Mendive. Journal on Education, January-March 2023; 21(1): e2991

Translated from the original in Spanish

Review article

The process of professional improvement in environmental education of primary teachers in Ghana


El proceso de superación profesional en educación ambiental de los maestros primarios en Ghana


O processo de aperfeiçoamento profissional em educação ambiental de professores primários em Gana


Daniel Agbogbo1
Taymi Breijo Worosz2
Jorge Luis Mena Lorenzo2

1 Autonomous University of Baja California: Mexicali, Baja California, Mexico.
2 University of Pinar del Río "Hnos Saíz Montes de Oca", Cuba.,


Cite as
Agbogbo, D., Breijo Worosz, T., & Mena Lorenzo, J. (2023). The process of professional improvement in environmental education of primary teachers in Ghana. Mendive. Revista de educación, 21(1), e2991.


Received: March 22, 2022.
Accepted: June 6, 2022.



The interest in raising the quality of educational systems raises the urgency and need to overcome teachers and professionals in this sector. At present, it becomes more urgent in the area of Environmental Education, since the initial training in an emergent way causes insufficiencies and deficiencies of a theoretical and methodological order associated with other organizational, economic and social problems that lacerate the quality as a whole. of the teaching-learning process. Particularly in Ghana, the analysis of this problem is focused, which contrasts with the situation of the education sector, exacerbated by the COVID-19 pandemic. The objective is to characterize the process of professional improvement in environmental education of primary teachers in Ghana. Methods such as historical-logical, documentary analysis and the procedures of analysis and synthesis, and induction and deduction were used. As a result of the study, the main features of the process studied in the current evolution of the educational system of that country were determined, and inherent and transcendent aspects for its transformation were distinguished.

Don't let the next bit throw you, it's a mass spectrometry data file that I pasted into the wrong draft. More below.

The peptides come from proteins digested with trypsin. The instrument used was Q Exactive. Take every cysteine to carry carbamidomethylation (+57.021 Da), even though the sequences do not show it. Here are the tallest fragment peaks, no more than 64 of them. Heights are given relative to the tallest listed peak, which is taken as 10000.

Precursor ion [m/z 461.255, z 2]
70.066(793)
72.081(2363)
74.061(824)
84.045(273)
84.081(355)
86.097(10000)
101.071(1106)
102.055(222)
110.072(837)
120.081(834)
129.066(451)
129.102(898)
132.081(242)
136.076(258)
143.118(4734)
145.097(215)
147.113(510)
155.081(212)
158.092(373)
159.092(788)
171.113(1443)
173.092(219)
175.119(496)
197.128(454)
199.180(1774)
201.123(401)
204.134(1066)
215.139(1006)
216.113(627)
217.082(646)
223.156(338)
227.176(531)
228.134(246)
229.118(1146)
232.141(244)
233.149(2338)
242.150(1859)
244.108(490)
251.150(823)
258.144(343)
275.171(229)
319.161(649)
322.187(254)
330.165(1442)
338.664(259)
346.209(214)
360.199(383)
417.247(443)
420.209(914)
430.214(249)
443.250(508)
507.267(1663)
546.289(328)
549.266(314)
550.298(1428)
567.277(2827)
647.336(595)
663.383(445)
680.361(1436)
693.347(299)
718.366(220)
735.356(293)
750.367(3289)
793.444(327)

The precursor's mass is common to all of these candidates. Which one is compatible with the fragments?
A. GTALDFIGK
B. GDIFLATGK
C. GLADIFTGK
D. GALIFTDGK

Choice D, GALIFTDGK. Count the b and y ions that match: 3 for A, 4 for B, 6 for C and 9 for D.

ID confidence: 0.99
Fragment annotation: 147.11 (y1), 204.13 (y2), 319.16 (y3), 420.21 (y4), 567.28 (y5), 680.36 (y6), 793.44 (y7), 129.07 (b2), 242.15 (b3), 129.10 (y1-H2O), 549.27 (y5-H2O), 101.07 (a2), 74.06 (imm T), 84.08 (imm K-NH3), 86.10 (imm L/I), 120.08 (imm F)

Keywords: overcoming; environmental education; context.


El interés por elevar la calidad de los sistemas educativos plantea la urgencia y necesidad de superar a los maestros y profesionales de este sector. En la actualidad, se hace más urgente en el área de la Educación Ambiental, pues la formación inicial de manera emergente provoca insuficiencias y carencias de orden teórico y metodológico asociado a otros problemas de orden organizativo, económicos y sociales que laceran en su conjunto la calidad del proceso de enseñanza-aprendizaje. En particular en Ghana, se centra el análisis de esta problemática, lo que contrasta con la situación del sector educativo, agudizado por la pandemia de la COVID-19. El objetivo está dado en caracterizar el proceso de superación profesional en educación ambiental de los maestros primarios, en Ghana. Se emplearon métodos como el histórico-lógico, el análisis documental y los procedimientos de análisis y síntesis, e inducción y deducción. Como resultado del estudio se determinaron los principales rasgos del proceso estudiado en el devenir actual del sistema educativo de ese país, y se distinguieron aspectos inherentes y trascendentes para su transformación.

Palabras clave: superación; educación ambiental; contexto.